|[AMRadio] 220 volt AC Power Question|
lhwill at verizon.net
Tue Oct 31 08:00:33 EST 2006
See NEC 250.134(B). There is a discussion in my NEC handbook showing
why the safety (ground) conductoe should be run with the neutral and
hot conductors. Its for making a low impedance for cancelling
magnetic fields. You can have a ground stake as you have but you
should also have the ground going back to the panelboard right with
the hot and neutral.
By the way NEC also has a complete section on amateur radio antennas
and most of us do not meet code there as well.
All this is important when it comes to insurance.
PE in PA and NJ.
At 11:41 PM 10/30/2006, you wrote:
> That is the way I am running mine Jim. I have two power supplies
>(MOD/FINAL) 120 VOLT AC each and I run one from each leg of the 220 and a
>common line for the return. (Three Wire). The plate relay/contactor is a
>three phase relay/switch but only 2 of the contactors are active of course.
>The earth/safety ground is a separate wire that is connected to a ground
>stake outside the shack. I guess I could have run separate return along
>with each hot leg but I don't know why I should. I use a clothes dryer plug
>and pigtail for mine. The Filament XFMRS for the rectifiers, finals, and
>modulators all run from the same phase as the modulator plate supply. And
>the final plate supply is on the other phase. There are breakers at the
>pole and a 3 phase breaker in the rig. Only two lines in use; Common stays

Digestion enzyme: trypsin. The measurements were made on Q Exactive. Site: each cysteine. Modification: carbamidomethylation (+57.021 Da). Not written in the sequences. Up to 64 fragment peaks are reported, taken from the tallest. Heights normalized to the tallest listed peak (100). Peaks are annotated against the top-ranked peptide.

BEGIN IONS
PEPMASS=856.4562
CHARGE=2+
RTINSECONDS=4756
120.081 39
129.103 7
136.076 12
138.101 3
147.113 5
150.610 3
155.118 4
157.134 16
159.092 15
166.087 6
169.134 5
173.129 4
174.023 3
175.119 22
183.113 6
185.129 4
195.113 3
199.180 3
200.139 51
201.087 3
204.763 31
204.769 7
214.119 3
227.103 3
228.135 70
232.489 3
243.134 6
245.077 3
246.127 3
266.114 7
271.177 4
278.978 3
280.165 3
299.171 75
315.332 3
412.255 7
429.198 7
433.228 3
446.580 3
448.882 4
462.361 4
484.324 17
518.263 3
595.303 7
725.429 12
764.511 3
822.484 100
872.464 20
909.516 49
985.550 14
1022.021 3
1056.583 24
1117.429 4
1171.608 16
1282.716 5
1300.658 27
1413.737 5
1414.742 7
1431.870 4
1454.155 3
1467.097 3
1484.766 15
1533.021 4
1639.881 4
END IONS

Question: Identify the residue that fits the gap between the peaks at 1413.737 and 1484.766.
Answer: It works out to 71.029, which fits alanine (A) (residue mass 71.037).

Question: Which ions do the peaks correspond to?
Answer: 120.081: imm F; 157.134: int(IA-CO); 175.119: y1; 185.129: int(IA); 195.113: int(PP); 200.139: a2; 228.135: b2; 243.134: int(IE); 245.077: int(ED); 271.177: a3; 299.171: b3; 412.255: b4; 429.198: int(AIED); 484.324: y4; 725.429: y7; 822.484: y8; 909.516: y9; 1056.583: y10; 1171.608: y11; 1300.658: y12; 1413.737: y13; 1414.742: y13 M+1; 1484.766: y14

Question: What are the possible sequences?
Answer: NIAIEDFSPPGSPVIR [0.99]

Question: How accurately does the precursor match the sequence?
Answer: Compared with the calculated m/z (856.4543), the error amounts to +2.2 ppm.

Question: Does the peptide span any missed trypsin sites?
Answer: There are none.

>connected at all times.
> By the way I do not use a transformer for bias supply for either the
>final or for the modulator. Bias supply comes from diodes that are
>connected through limit resistors from the 120V AC hot line. Chassis is
>connected to common AC and earth ground at all times.
>From: amradio-bounces at mailman.qth.net
>[mailto:amradio-bounces at mailman.qth.net] On Behalf Of Jim candela
>Sent: Monday, October 30, 2006 7:10 PM
>To: Discussion of AM Radio in the Amateur Service
>Subject: [AMRadio] 220 volt AC Power Question
> I am building an amplifier that has a combination of 220 volt and 120
>volt transformers. The HV plate supply is 220V, and the rest is 120V. I will
>be keying the plate supply. My 220V outlet has phase, phase, and ground.
>There is NO neutral. The outlet is not a GFCI outlet so ground current will
> The BUT here is whether this is legal with the National Electric Code?
>Before you say NO, consider the electric clothes dryer. These all run off
>220V, and have 3 prong power cords. I have heard that in some dryers there
>are 120 volt loads (lights, and timer) as well as 220V (heater and motor).
>If this is true, then my approach must be OK so long as my power switch uses
>a DPST switch and (double fuses)to insure everything is off when it is in
>the OFF position.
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